COVID-19 research at KU is exploring medicinal answers and beyond

photo by: Nick Krug/Journal-World File Photo

The Integrated Science Building in the Central District of the University of Kansas is pictured on Tuesday, May 8, 2018.

Colleges and universities across the United States have been at the forefront of researching COVID-19 and how to treat it since before the pandemic took hold in March.

At the University of Kansas, efforts are ongoing to find medical answers to fight the disease, but researchers are also focused on the real-time effects the unprecedented global health crisis is having on different areas of daily life.

On the medical side, Susan Lunte, a distinguished KU chemistry professor, is working with scientists at the University of Nebraska and Georgetown University to develop a point-of-care saliva test that can determine whether a person has antibodies against COVID-19.

Lunte told the Journal-World that she and her team were working with a national medical device company, Ni20, to develop and evaluate the cartridge for the antibody test and a portable reader that could quickly deliver results on the presence of antibodies to fight COVID-19.

Also in KU’s chemistry department, distinguished professor Steve Soper and his team are working on the production of a microfluidic device that can quickly detect the presence of the actual COVID-19 virus. Simon Atkinson, the vice chancellor for research at KU, told the Journal-World that the test was meant for COVID-19 now but that it would also be designed to be quickly adaptable for other viral infections.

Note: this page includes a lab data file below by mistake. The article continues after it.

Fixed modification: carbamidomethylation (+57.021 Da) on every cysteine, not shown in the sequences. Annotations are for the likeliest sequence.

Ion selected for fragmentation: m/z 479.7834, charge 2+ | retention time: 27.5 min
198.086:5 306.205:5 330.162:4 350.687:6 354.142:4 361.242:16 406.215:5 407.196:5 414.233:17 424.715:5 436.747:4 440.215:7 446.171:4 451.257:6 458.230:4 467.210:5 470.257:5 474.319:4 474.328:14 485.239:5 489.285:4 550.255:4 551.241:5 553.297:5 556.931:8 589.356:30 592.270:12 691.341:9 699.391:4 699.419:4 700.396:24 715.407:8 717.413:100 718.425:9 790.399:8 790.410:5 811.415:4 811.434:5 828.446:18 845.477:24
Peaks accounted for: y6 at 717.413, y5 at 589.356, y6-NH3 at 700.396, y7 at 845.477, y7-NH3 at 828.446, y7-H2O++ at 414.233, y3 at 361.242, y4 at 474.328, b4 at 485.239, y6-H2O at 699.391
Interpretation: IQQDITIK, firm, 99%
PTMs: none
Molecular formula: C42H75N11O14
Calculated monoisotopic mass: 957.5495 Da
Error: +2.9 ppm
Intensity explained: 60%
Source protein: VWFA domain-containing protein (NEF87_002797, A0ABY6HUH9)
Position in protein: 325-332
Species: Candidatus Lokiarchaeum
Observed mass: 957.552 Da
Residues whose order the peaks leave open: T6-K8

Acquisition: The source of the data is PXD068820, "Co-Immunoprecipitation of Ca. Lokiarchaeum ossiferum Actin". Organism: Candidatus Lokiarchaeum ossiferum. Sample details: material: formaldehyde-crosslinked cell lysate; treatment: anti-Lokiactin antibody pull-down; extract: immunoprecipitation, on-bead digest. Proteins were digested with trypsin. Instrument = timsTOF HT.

Soper also co-founded a company called BioFluidica, which is housed partially in KU’s Bioscience and Technology Business Center, that is working to commercialize the test, Atkinson said.

“They’re pushing pretty hard to get the discovery out of the lab so that it’s useful,” he said. “Even if and when we have a vaccine, the need for rapid, reliable detection of COVID-19 is going to be just as acute, or maybe more important.”

Anthony Fehr, an assistant professor in KU’s department of molecular biosciences, has studied different variations of coronaviruses for years, a knowledge base that has aided his research on the new strain that prompted COVID-19.

Fehr told the Journal-World his department currently has four ongoing projects related to coronaviruses in general, and has used surrogate viruses with similar characteristics to COVID-19 in its research. That has allowed the department to extract an enzyme — a biological catalyst that allows the virus to infect human host cells — and recreate it from scratch.

From there, that will allow researchers to better understand what types of drugs or other therapeutic measures could be effective in inhibiting the enzyme from attacking human cells, which would render the virus basically useless.

Fehr said the department was in the process of publishing a scientific paper on the different characteristics of the enzyme they’ve extracted, which should greatly enhance research not only at KU but globally. The department is also in the beginning stages of testing tens of thousands of chemical compounds at once, seeking to find one that can prevent the enzyme from attacking host cells — a process called a high-throughput assay.